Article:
First Things First–Can Iggy Azalea Be the “Realest?”


“Hip-Hop is Run By a White, Blonde, Australian Woman?” Hardly. The white, blonde, Australian woman in question, Iggy Azalea, is on a roll right now. To say she runs Hip-Hop, though, is quite the exaggeration. Two Top 40 hits (“Fancy” featuring Charli XCX and a feature on Ariana Grande’s “Problem”) and a solid-but-not-revolutionary début album (The New Classic) do not even place her among Hip-Hop elites. The infamous Forbes article by Hugh McIntyre, now titled “Hip-Hop’s Unlikely New Star: A White, Blonde, Australian Woman” in light of surrounding controversy, doesn’t even reflect this notion. It simply sums up Iggy’s career as of now, notes her unique situation as a white female Hip-Hop artist, and predicts commercial success to come.

But that’s not why the article went viral. The title of an opinion piece on Bustle by Evette Dionne sums it up nicely: “Hip Hop Is Not ‘Run’ by Iggy Azalea, But It Sure Is Run by White Privilege.”

Let’s get academic for a second. The University of Dayton defines white privilege as “a right, advantage, or immunity granted to or enjoyed by white persons beyond the common advantage of all others; an exemption in many particular cases from certain burdens or liabilities.” In the context of the Internet, white privilege—and privilege in general—is discussed constantly. It’s worth noting that acknowledging white privilege is not equivalent to being racist against white people; it’s the understanding that Western society favors white people, regardless of economic class, sex, and other  factors that can and do affect a person’s cultural standing.

Does Iggy Azalea’s career benefit from white privilege? According to McIntyre, Iggy’s success in the black male-dominated genre of Hip-Hop is unlikely. Dionne’s response on Bustle and Olivia Cole’s response on The Huffington Post argue the opposite, that a white girl is a popular Hip-Hop artist at least partly because she’s a white girl. So… who’s right?

It’s hard to say. Iggy’s fame is growing rapidly, but pinpointing why is difficult when taking race into account. It’s certainly not a pattern. White rappers, let alone white female rappers, are not commonplace in mainstream Hip-Hop. Macklemore specifically shares a lot of the same criticisms that Iggy does—his rapping skills are average, he’s not even Hip-Hop, and his success is rooted in white privilege.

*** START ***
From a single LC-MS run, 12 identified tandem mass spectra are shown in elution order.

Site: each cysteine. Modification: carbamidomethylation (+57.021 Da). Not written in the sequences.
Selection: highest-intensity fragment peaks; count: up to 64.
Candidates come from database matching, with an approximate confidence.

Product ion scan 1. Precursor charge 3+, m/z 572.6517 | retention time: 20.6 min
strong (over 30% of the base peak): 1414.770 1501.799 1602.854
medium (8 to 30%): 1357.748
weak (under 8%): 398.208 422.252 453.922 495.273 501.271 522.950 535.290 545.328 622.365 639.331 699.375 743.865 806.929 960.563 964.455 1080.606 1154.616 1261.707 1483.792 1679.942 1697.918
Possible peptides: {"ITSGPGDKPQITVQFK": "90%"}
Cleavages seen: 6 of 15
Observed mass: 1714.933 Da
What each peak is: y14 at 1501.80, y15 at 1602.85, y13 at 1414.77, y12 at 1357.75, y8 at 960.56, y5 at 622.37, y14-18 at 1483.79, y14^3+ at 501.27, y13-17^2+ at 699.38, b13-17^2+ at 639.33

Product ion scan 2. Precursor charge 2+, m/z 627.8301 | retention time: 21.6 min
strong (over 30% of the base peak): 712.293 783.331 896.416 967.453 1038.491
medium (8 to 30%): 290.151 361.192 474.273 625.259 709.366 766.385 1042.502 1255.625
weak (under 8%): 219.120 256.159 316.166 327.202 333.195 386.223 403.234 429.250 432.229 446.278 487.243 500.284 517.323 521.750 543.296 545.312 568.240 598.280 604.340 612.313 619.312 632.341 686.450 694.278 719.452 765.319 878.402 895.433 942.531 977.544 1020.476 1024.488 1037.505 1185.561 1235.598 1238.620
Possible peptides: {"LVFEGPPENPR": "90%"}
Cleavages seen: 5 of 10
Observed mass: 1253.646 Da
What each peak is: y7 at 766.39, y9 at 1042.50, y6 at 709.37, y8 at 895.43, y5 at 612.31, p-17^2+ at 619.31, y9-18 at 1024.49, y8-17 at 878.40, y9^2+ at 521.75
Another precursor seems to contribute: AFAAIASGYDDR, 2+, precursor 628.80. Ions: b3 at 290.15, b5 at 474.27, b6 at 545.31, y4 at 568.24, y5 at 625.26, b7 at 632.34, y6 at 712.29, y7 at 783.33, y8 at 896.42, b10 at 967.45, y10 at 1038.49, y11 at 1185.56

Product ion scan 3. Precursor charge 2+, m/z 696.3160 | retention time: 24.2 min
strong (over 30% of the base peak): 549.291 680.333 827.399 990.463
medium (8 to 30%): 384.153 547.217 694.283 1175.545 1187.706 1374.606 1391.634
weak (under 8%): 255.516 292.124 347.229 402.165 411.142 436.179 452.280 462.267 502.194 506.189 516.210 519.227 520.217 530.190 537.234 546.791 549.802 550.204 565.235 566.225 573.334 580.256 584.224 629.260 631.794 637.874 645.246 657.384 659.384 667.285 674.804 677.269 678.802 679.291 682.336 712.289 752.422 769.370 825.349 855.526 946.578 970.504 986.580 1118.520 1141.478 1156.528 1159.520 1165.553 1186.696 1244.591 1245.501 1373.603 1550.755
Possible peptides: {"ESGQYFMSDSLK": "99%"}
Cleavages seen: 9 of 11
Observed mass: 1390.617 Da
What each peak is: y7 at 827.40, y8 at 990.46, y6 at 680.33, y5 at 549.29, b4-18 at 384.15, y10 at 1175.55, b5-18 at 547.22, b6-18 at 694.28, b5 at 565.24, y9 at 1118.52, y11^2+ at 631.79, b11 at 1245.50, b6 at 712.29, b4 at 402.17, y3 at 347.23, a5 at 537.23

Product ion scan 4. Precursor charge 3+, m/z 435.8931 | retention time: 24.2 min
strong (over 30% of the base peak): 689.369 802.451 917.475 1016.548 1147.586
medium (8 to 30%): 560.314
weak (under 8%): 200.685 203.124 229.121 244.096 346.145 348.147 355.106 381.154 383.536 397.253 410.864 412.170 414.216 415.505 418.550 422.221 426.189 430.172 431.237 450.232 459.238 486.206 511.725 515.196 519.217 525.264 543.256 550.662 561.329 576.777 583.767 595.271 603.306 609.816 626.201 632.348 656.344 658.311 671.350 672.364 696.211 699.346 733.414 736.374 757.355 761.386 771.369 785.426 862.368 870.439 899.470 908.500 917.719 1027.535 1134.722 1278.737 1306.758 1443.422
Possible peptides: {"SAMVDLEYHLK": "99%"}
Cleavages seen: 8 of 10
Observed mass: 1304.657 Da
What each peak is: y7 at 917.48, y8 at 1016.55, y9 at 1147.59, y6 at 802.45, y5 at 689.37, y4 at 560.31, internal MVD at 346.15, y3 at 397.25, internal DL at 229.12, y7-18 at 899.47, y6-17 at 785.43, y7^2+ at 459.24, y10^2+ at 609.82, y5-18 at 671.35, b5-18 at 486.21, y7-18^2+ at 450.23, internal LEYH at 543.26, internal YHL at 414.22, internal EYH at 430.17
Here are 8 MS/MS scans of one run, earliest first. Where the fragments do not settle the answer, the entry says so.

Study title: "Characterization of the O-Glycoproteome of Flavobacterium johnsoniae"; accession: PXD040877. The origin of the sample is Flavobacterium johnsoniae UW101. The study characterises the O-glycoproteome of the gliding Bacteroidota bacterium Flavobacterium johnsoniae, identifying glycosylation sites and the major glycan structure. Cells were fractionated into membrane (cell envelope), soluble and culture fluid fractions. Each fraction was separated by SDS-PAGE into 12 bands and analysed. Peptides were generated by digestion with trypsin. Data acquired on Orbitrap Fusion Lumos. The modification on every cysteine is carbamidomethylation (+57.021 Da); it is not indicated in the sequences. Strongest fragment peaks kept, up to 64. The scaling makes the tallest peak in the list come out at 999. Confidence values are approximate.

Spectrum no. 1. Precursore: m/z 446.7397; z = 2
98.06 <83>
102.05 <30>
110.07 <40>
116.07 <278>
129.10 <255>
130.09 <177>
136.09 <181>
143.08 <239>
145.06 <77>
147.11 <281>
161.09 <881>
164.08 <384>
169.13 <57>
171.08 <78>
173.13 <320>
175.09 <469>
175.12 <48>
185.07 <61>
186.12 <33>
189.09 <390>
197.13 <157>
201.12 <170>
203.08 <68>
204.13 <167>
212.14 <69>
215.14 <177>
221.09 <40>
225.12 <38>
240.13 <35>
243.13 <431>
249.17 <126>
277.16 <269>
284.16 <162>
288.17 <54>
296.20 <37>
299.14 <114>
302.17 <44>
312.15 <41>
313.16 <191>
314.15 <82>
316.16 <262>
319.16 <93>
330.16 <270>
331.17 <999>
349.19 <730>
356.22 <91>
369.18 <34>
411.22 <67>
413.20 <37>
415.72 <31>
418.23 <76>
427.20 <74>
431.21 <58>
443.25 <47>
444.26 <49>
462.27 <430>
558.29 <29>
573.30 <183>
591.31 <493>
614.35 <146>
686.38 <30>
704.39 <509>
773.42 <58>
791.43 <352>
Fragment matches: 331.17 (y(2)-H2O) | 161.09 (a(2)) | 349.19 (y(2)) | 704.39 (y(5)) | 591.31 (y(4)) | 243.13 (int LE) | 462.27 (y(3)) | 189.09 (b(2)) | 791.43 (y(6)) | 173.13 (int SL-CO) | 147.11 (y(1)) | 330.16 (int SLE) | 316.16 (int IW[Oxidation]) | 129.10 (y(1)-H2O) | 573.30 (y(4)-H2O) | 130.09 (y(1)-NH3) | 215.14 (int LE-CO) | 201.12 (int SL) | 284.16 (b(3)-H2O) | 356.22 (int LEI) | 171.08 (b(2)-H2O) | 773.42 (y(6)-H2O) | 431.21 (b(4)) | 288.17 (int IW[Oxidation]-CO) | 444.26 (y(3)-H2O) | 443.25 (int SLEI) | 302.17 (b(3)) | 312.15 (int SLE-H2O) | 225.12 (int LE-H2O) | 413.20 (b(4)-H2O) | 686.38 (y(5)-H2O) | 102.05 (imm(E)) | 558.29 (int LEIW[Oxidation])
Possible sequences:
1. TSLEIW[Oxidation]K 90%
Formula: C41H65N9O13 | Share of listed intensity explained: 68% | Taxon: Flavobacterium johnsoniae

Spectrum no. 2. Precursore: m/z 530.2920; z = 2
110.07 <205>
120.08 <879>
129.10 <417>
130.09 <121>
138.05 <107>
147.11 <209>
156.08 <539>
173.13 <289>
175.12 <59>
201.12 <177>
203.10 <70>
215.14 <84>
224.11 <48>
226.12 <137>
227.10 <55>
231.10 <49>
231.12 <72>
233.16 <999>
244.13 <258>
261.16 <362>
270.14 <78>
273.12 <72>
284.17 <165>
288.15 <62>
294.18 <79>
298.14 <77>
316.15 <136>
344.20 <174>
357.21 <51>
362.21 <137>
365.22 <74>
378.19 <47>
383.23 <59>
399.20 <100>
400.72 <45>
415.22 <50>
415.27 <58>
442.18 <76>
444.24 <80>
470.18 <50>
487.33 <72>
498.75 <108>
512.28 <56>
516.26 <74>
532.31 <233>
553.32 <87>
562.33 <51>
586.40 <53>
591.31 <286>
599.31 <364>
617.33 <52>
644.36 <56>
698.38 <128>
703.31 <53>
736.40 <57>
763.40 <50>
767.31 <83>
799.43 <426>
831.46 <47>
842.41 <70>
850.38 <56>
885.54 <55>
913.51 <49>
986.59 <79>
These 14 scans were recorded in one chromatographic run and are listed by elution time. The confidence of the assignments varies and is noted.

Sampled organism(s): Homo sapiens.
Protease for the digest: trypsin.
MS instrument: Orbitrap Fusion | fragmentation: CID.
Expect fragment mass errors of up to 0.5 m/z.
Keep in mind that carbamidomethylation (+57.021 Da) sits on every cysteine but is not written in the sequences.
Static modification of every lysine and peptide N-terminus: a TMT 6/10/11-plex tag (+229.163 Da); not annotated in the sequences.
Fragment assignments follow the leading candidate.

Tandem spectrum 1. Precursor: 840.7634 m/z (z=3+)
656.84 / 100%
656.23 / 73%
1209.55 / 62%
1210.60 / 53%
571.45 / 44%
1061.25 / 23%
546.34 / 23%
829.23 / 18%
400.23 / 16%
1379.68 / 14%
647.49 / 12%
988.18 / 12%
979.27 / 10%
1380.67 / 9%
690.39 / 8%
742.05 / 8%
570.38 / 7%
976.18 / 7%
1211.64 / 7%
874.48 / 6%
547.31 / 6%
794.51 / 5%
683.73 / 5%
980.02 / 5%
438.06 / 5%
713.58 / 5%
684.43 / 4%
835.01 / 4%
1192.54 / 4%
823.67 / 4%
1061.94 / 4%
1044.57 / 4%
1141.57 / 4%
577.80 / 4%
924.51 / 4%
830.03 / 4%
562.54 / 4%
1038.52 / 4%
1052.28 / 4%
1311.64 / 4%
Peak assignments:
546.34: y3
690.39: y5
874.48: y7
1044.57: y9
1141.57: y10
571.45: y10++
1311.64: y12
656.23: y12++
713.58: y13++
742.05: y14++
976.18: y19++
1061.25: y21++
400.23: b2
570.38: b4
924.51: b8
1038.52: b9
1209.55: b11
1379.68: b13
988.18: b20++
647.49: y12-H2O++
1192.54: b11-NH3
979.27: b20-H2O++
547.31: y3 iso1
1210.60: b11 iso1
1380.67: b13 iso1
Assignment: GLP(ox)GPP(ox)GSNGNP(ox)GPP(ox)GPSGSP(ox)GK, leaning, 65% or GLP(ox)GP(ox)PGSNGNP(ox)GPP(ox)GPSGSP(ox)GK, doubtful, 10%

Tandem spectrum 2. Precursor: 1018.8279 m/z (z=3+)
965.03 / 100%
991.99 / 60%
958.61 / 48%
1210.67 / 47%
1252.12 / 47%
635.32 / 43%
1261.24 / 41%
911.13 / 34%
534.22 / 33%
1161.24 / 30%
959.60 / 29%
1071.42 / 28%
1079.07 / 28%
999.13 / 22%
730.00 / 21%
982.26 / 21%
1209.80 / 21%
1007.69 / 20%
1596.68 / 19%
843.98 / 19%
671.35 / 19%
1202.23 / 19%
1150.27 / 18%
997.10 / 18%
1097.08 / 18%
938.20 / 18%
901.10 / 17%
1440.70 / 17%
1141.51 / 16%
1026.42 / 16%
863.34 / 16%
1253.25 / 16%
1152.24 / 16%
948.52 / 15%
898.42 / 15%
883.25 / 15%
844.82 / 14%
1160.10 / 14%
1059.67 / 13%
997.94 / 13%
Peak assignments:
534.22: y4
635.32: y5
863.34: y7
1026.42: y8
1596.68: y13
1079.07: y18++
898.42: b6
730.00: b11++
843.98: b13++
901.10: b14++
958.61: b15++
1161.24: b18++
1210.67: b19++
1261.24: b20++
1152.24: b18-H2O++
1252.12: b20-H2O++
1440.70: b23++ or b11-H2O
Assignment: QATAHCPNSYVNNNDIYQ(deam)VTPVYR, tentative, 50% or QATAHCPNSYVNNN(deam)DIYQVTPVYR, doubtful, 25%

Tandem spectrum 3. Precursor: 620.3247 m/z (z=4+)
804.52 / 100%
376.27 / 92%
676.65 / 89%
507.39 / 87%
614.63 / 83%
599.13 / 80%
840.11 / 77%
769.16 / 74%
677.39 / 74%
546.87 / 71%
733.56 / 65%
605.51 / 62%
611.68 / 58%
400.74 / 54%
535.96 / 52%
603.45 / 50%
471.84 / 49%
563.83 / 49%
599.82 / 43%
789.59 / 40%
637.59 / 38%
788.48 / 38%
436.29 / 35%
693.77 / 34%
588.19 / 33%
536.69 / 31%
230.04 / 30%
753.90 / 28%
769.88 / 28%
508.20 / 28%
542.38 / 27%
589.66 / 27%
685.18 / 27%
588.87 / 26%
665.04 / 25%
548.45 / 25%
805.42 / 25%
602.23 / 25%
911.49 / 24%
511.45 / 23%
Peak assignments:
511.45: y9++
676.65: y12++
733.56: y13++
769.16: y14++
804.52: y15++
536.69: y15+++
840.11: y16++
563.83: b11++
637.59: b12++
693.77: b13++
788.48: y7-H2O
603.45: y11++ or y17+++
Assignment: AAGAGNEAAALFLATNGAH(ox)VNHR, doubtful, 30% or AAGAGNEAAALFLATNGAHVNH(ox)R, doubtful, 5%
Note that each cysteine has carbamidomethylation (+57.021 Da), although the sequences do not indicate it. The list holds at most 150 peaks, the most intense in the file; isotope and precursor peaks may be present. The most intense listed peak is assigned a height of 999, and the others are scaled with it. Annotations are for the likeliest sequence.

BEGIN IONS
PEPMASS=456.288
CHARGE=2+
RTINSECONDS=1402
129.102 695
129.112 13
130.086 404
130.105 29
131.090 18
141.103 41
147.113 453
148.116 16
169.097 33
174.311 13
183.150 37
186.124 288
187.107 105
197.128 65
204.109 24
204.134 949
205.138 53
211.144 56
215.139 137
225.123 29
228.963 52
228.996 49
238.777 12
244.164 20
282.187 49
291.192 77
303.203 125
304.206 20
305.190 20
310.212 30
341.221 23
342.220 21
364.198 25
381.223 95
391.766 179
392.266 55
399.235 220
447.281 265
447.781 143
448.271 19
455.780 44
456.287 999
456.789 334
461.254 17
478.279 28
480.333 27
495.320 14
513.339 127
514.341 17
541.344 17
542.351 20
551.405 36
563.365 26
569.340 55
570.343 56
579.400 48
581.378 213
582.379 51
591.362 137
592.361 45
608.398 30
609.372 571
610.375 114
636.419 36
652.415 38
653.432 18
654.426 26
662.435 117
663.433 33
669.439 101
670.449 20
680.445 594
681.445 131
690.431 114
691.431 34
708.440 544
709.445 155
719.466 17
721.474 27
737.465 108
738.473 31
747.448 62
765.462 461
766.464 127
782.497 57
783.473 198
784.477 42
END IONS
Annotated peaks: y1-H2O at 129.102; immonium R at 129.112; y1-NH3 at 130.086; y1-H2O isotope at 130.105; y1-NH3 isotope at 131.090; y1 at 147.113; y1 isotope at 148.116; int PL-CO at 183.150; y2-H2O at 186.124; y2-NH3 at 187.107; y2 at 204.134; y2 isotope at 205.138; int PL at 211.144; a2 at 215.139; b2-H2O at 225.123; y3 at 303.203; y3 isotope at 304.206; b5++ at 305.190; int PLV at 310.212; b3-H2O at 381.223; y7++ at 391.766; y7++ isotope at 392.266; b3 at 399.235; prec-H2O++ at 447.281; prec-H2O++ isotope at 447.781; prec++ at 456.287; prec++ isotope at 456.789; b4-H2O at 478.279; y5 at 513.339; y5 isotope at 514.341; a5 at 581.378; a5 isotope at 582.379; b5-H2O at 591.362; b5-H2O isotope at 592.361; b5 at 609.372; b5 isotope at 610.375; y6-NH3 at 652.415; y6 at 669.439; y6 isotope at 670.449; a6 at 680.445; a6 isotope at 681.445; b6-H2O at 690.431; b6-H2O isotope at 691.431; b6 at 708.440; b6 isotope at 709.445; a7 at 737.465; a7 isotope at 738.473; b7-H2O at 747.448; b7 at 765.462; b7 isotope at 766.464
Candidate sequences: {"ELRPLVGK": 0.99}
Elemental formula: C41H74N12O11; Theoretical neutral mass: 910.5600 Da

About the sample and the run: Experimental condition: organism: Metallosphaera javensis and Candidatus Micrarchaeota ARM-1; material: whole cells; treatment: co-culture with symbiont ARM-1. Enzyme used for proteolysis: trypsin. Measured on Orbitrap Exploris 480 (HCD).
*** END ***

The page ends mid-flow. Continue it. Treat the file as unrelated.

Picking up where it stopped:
Both Macklemore and Iggy are constantly questioned about authenticity, a term more vague and harder to grasp than ever in the music industry, let alone Hip-Hop. Rap music was created as a form of artistic expression for underprivileged black men. They didn’t just run hip-hop, they owned it. To say that isn’t true anymore would be absurd. As a white female, I often get weird looks when I tell people Kanye West is my favorite artist. Even black women can be criticized if they enjoy Hip-Hop due to misogynistic themes. If women can’t even like rap without skepticism, female rappers are sure to suffer from constant scrutinization. Of course, Iggy Azalea doesn’t run Hip-Hop. Until female and male rappers are socially equal, she can’t.

I won’t compare sexism in Hip-Hop to being a white rapper. However, in the case of Iggy, she’s encountered both. At what point are Iggy’s critics saying that she’s not a good Hip-Hop artist because she’s white? In music, there are two ways an artist can find success: commercially and artistically. Sure, Iggy is commercially successful. As a white female rapper, she is a commodity, perhaps even a fad, much like K-pop became in 2012 with “Gangnam Style.” Fads come with interest from all kinds of cultures. She’s white. She’s a woman. She’s Australian. She’s different. That’s going to get people talking and listening. Is that a benefit of white privilege? Well, yes. It certainly doesn’t hurt.

Artistic success, though, cannot be measured by viral music videos or album sales or even awards (just look at the flack Macklemore received for winning Best Rap Album at the 2014 Grammy’s). Critics of Iggy question how “real” she is all the time. Iggy Azalea, from the most extreme viewpoint, cannot be a great rapper unless she has undergone the same cultural struggle that’s engrained in Hip-Hop. In other words, she can’t because she is a white, blond, Australian woman.

Share your opinions in the comments section below.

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